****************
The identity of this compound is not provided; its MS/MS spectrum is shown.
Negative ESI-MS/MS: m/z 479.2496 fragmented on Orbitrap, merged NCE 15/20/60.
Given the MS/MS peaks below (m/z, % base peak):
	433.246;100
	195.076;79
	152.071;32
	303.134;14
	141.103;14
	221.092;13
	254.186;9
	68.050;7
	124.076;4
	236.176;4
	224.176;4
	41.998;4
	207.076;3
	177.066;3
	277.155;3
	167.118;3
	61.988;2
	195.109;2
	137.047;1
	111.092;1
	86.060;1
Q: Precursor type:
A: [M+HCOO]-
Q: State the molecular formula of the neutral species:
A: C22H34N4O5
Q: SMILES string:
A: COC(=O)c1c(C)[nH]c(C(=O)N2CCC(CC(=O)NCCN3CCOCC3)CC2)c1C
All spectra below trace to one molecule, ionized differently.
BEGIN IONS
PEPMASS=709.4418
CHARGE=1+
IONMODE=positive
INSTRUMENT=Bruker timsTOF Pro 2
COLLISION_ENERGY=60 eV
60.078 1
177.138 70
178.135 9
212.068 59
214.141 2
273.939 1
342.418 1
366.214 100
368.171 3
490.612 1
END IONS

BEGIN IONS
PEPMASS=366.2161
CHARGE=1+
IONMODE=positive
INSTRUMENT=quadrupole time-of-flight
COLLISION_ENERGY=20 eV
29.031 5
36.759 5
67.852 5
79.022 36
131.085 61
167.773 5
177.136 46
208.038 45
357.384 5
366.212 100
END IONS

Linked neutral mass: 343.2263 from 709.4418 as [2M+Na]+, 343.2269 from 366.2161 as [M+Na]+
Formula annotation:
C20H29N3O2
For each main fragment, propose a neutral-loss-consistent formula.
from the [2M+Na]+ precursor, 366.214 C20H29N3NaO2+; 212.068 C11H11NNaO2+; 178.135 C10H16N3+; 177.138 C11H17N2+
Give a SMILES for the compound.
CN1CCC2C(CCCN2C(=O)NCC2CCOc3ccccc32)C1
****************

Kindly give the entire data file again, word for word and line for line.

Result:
The identity of this compound is not provided; its MS/MS spectrum is shown.
Negative ESI-MS/MS: m/z 479.2496 fragmented on Orbitrap, merged NCE 15/20/60.
Given the MS/MS peaks below (m/z, % base peak):
	433.246;100
	195.076;79
	152.071;32
	303.134;14
	141.103;14
	221.092;13
	254.186;9
	68.050;7
	124.076;4
	236.176;4
	224.176;4
	41.998;4
	207.076;3
	177.066;3
	277.155;3
	167.118;3
	61.988;2
	195.109;2
	137.047;1
	111.092;1
	86.060;1
Q: Precursor type:
A: [M+HCOO]-
Q: State the molecular formula of the neutral species:
A: C22H34N4O5
Q: SMILES string:
A: COC(=O)c1c(C)[nH]c(C(=O)N2CCC(CC(=O)NCCN3CCOCC3)CC2)c1C
All spectra below trace to one molecule, ionized differently.
BEGIN IONS
PEPMASS=709.4418
CHARGE=1+
IONMODE=positive
INSTRUMENT=Bruker timsTOF Pro 2
COLLISION_ENERGY=60 eV
60.078 1
177.138 70
178.135 9
212.068 59
214.141 2
273.939 1
342.418 1
366.214 100
368.171 3
490.612 1
END IONS

BEGIN IONS
PEPMASS=366.2161
CHARGE=1+
IONMODE=positive
INSTRUMENT=quadrupole time-of-flight
COLLISION_ENERGY=20 eV
29.031 5
36.759 5
67.852 5
79.022 36
131.085 61
167.773 5
177.136 46
208.038 45
357.384 5
366.212 100
END IONS

Linked neutral mass: 343.2263 from 709.4418 as [2M+Na]+, 343.2269 from 366.2161 as [M+Na]+
Formula annotation:
C20H29N3O2
For each main fragment, propose a neutral-loss-consistent formula.
from the [2M+Na]+ precursor, 366.214 C20H29N3NaO2+; 212.068 C11H11NNaO2+; 178.135 C10H16N3+; 177.138 C11H17N2+
Give a SMILES for the compound.
CN1CCC2C(CCCN2C(=O)NCC2CCOc3ccccc32)C1